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Tables Have Turned As Senate Barrels Toward Homeland Security Deadline

Senate Majority Leader Mitch McConnell has offered Democrats a Department of Homeland Security funding bill without provisions, but Democrats still want a commitment from House Speaker John Boehner.
Chip Somodevilla
Getty Images
Senate Majority Leader Mitch McConnell has offered Democrats a Department of Homeland Security funding bill without provisions, but Democrats still want a commitment from House Speaker John Boehner.

The Senate is speeding ahead into the first real deadline it's had since the beginning of the new Congress. In many ways, nothing has changed from past deadlines — lawmakers don't seem interested in resolving the matter with time to spare, rhetoric is hot and angry, and as always, one side is accusing the other of filibustering. Except this time it's the Republicans howling at the Democrats for being the obstructionists.

The script remains the same. The two sides have merely switched parts.

Democrats have adapted quickly in their new role as the Senate minority. Mimicking the solidarity of Senate Republicans in years past, Democrats banded together four separate times this month to block the House-passed Department of Homeland Security funding bill — which unravels the president's immigration policies. It's forced Senate Majority Leader Mitch McConnell to switch gears this week.

"My preference remains with the legislation that's already passed the House. It's still the simplest way forward. But as long as Democrats continue to prevent us from even debating that bill, I'm ready to try another way," said McConnell.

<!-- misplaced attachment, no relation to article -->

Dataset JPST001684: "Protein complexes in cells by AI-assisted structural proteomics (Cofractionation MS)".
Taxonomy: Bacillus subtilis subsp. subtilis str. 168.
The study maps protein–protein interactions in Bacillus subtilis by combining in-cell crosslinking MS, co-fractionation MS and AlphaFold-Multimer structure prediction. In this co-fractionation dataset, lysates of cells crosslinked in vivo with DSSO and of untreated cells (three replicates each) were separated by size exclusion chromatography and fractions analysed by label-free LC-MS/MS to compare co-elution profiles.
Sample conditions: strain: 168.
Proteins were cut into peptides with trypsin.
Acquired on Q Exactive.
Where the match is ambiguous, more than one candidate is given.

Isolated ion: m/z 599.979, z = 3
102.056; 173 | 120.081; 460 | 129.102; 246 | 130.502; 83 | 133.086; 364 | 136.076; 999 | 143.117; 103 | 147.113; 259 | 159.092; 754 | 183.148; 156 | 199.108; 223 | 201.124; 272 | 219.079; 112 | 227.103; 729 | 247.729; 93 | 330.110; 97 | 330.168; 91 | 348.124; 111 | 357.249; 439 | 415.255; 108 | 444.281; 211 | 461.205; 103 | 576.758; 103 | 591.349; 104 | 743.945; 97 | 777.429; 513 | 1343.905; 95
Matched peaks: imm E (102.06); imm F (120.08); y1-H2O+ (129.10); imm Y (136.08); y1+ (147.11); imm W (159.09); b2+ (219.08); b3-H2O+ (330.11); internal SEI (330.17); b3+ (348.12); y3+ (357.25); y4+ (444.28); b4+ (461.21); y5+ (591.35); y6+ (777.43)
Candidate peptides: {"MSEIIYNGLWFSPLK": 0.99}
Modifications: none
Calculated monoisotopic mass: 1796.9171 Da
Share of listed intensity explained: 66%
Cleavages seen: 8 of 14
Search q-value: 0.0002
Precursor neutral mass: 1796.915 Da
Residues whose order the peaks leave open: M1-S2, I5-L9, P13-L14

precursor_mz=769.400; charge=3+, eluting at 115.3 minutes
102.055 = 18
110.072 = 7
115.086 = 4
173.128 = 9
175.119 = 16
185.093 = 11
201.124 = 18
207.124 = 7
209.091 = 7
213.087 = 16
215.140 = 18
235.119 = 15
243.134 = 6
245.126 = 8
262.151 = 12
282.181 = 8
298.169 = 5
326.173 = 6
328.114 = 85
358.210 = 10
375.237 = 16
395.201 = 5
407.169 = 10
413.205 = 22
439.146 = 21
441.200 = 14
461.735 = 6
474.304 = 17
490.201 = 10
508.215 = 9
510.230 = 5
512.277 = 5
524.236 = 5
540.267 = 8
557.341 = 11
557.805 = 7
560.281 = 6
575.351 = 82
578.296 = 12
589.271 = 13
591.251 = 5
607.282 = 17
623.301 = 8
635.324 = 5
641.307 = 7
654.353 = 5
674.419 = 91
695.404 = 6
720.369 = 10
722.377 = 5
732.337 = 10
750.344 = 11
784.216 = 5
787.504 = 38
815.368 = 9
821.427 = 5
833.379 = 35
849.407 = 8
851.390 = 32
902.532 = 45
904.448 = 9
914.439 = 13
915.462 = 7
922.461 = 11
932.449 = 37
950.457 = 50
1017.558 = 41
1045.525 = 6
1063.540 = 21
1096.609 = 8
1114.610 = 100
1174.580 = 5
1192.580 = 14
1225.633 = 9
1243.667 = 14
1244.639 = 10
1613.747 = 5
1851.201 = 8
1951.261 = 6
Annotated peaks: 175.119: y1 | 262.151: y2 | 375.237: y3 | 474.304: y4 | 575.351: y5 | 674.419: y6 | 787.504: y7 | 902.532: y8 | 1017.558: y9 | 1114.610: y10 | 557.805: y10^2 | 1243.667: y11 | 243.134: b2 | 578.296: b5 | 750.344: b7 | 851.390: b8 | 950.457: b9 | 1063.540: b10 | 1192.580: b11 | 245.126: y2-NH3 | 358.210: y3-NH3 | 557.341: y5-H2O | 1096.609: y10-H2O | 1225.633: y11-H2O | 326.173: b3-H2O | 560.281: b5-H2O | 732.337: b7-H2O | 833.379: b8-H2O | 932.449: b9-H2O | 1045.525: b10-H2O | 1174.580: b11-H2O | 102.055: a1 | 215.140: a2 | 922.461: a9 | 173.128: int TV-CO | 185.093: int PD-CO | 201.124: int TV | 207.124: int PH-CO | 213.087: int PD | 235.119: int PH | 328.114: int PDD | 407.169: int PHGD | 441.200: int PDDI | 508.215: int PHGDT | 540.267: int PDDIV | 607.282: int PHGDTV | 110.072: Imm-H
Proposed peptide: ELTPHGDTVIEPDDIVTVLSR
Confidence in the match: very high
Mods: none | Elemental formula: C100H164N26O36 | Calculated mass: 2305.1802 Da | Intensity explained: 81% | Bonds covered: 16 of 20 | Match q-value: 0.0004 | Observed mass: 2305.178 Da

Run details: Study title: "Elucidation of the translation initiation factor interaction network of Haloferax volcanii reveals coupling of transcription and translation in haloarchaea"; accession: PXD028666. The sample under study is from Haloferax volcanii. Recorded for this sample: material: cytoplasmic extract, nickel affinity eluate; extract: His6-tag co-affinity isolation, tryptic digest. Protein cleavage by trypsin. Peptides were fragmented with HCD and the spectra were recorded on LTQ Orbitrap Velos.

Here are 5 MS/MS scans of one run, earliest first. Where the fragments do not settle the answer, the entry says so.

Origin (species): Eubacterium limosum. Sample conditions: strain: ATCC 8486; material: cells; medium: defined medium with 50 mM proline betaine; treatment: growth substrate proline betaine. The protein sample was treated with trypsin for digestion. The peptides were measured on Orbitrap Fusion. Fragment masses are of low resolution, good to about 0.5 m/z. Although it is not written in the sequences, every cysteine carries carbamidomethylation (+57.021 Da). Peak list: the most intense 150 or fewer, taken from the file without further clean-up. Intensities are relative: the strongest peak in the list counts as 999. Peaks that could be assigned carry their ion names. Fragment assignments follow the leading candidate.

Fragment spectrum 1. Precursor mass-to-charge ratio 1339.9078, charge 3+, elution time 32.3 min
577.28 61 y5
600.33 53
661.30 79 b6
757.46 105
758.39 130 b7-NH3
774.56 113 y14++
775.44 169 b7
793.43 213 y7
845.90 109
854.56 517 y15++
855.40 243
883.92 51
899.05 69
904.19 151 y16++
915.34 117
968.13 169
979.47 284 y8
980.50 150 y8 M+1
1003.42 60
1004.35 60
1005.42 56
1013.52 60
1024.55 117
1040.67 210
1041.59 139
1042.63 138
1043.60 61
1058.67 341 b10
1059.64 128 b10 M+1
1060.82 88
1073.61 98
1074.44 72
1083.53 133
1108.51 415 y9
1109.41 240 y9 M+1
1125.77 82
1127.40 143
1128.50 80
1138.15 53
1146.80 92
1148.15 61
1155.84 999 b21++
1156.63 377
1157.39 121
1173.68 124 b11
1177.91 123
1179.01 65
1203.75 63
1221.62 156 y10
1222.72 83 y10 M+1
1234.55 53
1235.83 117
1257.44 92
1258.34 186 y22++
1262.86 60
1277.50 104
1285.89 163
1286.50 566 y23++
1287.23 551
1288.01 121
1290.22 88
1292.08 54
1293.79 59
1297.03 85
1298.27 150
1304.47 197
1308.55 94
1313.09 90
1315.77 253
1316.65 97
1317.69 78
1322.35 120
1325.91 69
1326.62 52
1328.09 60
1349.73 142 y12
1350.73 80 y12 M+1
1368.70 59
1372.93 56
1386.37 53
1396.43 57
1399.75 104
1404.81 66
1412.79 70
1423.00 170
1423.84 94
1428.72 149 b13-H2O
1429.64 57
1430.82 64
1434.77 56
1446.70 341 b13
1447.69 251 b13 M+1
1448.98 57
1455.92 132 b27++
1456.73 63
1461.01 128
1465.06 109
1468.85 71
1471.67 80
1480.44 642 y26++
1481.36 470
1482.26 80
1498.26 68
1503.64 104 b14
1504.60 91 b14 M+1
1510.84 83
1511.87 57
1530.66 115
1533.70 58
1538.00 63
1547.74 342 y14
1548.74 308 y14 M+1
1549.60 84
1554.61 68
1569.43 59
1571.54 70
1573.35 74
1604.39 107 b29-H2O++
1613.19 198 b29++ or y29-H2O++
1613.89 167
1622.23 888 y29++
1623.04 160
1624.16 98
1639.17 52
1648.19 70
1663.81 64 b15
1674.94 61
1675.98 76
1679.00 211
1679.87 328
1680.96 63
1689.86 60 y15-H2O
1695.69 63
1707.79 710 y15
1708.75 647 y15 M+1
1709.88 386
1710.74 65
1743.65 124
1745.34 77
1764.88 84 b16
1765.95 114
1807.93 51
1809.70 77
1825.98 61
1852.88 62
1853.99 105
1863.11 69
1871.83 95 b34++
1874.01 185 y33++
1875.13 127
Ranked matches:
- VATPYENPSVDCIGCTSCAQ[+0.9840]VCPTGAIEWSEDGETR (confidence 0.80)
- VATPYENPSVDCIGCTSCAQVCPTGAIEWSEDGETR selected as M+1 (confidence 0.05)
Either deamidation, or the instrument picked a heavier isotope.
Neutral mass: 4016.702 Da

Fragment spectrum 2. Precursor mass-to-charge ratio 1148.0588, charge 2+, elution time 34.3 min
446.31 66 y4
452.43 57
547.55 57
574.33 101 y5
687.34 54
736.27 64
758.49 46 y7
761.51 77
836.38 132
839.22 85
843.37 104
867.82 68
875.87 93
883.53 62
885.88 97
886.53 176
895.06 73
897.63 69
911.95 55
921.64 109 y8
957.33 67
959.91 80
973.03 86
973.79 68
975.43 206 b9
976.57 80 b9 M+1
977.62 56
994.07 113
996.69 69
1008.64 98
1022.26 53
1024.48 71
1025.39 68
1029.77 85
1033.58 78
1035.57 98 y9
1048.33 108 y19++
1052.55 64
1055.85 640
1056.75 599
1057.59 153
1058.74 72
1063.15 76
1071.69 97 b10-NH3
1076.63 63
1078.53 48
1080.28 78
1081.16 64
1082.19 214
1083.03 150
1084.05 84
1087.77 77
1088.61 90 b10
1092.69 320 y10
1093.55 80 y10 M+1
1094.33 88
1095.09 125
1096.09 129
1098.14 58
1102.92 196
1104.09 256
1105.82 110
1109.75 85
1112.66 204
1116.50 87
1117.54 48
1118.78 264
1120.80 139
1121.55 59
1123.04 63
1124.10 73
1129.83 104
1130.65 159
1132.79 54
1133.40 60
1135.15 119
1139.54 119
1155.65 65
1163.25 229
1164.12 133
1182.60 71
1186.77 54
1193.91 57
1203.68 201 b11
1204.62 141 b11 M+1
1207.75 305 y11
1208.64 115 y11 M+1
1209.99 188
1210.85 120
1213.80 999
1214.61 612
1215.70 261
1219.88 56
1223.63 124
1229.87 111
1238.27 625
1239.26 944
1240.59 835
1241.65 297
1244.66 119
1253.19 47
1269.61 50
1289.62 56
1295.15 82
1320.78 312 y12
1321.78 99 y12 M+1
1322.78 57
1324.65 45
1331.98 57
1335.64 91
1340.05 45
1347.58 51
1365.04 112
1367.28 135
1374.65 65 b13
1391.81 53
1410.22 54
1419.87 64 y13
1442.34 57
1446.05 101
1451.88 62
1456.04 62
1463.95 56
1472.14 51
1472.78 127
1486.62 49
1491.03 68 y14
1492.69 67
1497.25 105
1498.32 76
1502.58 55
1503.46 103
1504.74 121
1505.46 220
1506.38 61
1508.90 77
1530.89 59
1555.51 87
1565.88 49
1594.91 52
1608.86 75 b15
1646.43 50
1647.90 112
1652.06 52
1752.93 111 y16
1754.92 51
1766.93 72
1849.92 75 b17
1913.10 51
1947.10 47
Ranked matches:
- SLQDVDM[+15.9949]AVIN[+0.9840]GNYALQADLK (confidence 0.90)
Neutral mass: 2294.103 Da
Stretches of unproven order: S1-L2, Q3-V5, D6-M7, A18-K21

McConnell has offered Democrats a "clean" DHS funding bill — that is, one without policy provisions attached. He'll bring a separate bill to the floor that halts the president's executive action on immigration. This new plan decouples the immigration fight from the issue of funding Homeland Security — a good sign for Democrats. But Democrats aren't biting quite yet.

Reid says he wants a commitment from House Speaker John Boehner that he'll bring the clean funding bill to the House floor and get enough votes in the chamber to pass it. Only then do the two sides have a deal.

"We have to make sure that we get a bill to the president," Reid said. "Unless Boehner's in on the deal, it won't happen."

So just days before DHS runs out of money Friday, Democrats are threatening to block a clean funding bill in the Senate if they don't get the assurance that the bill will actually pass Congress and land on President Obama's desk. Democratic Sen. Chuck Schumer of New York says that's because his caucus is interested in solving the problem — not simply bouncing a bill to the House.

"To just toss the hot potato to Boehner — maybe that suits Sen. McConnell's political needs. It doesn't suit the nation's real substantive needs," said Schumer.

And this pushback from Democrats has given Republicans more reasons to keep calling them obstructionists.

"I support funding Homeland Security. The Democrats have repeatedly blocked it, which will be a hard argument for them to make to the American people," said Republican Lamar Alexander of Tennessee.

When he assumed his perch as Senate majority leader, McConnell said his first goal was to get the Senate working again, and to show the country the new Republican majority can get stuff done. But the month-long impasse on DHS funding in the Senate feels like business as usual for a chamber that has seen very few substantive bills pass in recent years. Republican Richard Shelby of Alabama said that doesn't mean his caucus has had a tough start in proving to everyone they can govern.

"I think it shows that what the Democrats are up to is obstructionism. You know, they're the ones filibustering. We've been wanting to vote. Now at times we may have filibustered. We did. But now they are the obstructionists," Shelby said.

Same script. The two sides have just traded lines.

Copyright 2021 NPR. To see more, visit https://www.npr.org.

Ailsa Chang is an award-winning journalist who hosts All Things Considered along with Ari Shapiro, Audie Cornish, and Mary Louise Kelly. She landed in public radio after practicing law for a few years.